Glaucoma surgery lowers intraocular pressure in the eye and prevents further damage to the optic nerve.
Glaucoma is a group of eye diseases that can damage the optic nerve and cause vision loss or blindness. Glaucoma is one of the leading causes of blindness in people over 60.
Your ophthalmologist can perform glaucoma surgery on an outpatient basis – meaning a hospital stay is unnecessary. If you suffer from glaucoma, contact Wilkinson Eye Center to learn more about these procedures.
What Is Glaucoma Surgery Used For?
We perform glaucoma surgery to lower the eye’s intraocular pressure (IOP) – the primary modifiable risk factor for glaucoma. By reducing IOP, glaucoma surgery can help slow down or prevent further damage to the optic nerve and preserve vision in individuals with glaucoma. Glaucoma surgery may be necessary if eye drops and/or medication
Additionally, glaucoma surgery can sometimes be done in conjunction with cataract surgery. If you know you need both cataract and glaucoma surgery, speak to your doctor at Wilkinson Eye Center to determine if you are a candidate to have these procedures done in tandem.
Types of Glaucoma Surgery
We offer several options for glaucoma surgery at Wilkinson Eye Center, including:
A trabeculectomy is a traditional glaucoma surgery where a small flap is created in the sclera to allow aqueous humor to drain out of the eye and reduce intraocular pressure. A small reservoir, called a bleb, is formed under the conjunctiva to collect the fluid. This surgery effectively lowers IOP but can have a risk of complications such as infection or scarring.
Glaucoma Drainage Devices
These tiny implants are placed in the eye to provide a new pathway for the aqueous humor to flow out of the eye and reduce intraocular pressure. The most commonly used devices are the Ahmed valve and the Baerveldt implant. These implants are usually reserved for cases where trabeculectomy has failed or is unlikely to be successful.
Selective Laser Trabeculoplasty (SLT)
SLT is a laser procedure used to treat open-angle glaucoma by applying laser energy to the trabecular meshwork – a tissue in the eye responsible for the drainage of aqueous humor. SLT can improve drainage and lower intraocular pressure by increasing the permeability of the trabecular meshwork without causing tissue damage.
Endoscopic Cyclophotocoagulation (ECP)
ECP is a laser procedure that uses an endoscope to direct laser energy to the ciliary body – a tissue in the eye that produces aqueous humor. The laser destroys the ciliary body, reducing the amount of aqueous humor produced and lowering intraocular pressure.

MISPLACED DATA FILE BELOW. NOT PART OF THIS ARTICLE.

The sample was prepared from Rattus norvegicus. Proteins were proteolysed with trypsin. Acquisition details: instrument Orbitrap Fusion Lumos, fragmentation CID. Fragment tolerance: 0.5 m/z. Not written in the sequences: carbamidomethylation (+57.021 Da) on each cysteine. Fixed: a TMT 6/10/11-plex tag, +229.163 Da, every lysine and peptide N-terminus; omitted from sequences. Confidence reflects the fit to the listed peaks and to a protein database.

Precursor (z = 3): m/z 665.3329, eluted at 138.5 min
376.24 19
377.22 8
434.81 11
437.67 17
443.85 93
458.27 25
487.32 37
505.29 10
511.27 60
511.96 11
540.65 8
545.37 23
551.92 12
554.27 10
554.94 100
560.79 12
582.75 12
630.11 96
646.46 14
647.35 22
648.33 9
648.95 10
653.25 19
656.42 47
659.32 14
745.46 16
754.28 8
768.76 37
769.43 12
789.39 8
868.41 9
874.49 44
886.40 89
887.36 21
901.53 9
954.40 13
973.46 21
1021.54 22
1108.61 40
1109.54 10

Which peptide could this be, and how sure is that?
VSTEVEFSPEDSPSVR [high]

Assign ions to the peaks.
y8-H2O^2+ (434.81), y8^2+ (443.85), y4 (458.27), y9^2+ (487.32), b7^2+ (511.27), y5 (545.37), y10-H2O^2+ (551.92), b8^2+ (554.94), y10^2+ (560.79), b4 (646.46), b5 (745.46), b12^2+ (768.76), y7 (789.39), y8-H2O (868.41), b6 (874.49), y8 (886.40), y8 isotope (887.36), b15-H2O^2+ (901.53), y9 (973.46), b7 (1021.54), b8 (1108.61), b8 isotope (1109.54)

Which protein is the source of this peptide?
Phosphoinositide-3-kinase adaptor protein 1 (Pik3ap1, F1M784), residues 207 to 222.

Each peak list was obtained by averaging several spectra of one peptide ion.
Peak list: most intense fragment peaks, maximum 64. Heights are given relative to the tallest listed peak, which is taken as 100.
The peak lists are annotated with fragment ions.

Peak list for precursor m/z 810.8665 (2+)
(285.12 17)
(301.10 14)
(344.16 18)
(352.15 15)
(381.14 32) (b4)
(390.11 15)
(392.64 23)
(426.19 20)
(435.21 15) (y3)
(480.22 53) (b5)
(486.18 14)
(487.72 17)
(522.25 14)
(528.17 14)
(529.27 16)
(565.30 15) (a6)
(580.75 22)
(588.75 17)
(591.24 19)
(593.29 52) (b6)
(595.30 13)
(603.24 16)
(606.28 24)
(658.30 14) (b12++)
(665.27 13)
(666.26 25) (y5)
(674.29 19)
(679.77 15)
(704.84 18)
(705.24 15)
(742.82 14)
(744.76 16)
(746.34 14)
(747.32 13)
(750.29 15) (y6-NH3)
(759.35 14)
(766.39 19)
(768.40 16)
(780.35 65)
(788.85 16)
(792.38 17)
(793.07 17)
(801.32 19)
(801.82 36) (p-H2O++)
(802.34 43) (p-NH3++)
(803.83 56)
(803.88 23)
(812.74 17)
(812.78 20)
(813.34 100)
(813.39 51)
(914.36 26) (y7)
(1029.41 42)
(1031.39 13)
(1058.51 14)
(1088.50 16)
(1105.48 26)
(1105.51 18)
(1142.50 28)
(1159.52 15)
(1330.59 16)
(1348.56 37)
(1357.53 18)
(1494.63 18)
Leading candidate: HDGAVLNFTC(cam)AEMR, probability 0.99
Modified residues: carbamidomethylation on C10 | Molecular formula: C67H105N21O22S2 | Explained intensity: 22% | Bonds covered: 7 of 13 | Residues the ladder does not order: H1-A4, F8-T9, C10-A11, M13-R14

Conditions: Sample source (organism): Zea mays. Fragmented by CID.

Minimally Invasive Glaucoma Surgery (MIGS)
These are newer, less invasive procedures used in conjunction with cataract surgery or as a standalone procedure. MIGS techniques typically involve creating a small incision in the eye to allow for the implantation of small devices or stents that increase the outflow of aqueous humor and lower intraocular pressure. Examples of MIGS devices include the iStent, Hydrus, and the Xen implant.
This minimally invasive glaucoma procedure involves implanting a small biodegradable rod containing the medication bimatoprost into the eye. The medication is released slowly over several months, reducing intraocular pressure and delaying the need for additional eye drops. The implant is typically used for patients with open-angle glaucoma who have not responded to other treatments.
Am I a Candidate For Glaucoma Surgery?
There are several reasons why glaucoma surgery may be necessary or recommended, including:
- Medications are ineffective – In some cases, eye drops or other medications are not effective in controlling IOP. This can occur if a patient experiences side effects or if their body does not respond well to the medication. In these cases, glaucoma surgery may be recommended to help control IOP.
- IOP is dangerously high – If IOP is extremely high and there is a risk of damage to the optic nerve, glaucoma surgery may be recommended to quickly and effectively lower IOP.
- Advanced glaucoma – If glaucoma has progressed to an advanced stage, where the optic nerve has suffered significant damage and visual field loss has occurred, glaucoma surgery may be recommended to help preserve remaining vision and prevent further damage.
- As a primary treatment – In some cases, glaucoma surgery may be recommended as a primary treatment option, particularly in patients with severe or advanced glaucoma, or if there is a high risk of vision loss.
- Desire to reduce medication use – Glaucoma surgery may also be recommended for patients who wish to reduce their dependence on medications or for patients who cannot administer eye drops due to physical or cognitive limitations.
The decision to undergo glaucoma surgery should be made in consultation with an experienced eye surgeon and based on an individual's medical history, glaucoma severity, and other relevant factors.
Allowing glaucoma to develop without treatment results in vision loss or blindness. If glaucoma is detected, one of the treatment options listed above may reduce or prevent vision loss.
Consult with your ophthalmologist at Wilkinson Eye Center to see if glaucoma surgery is an option for you.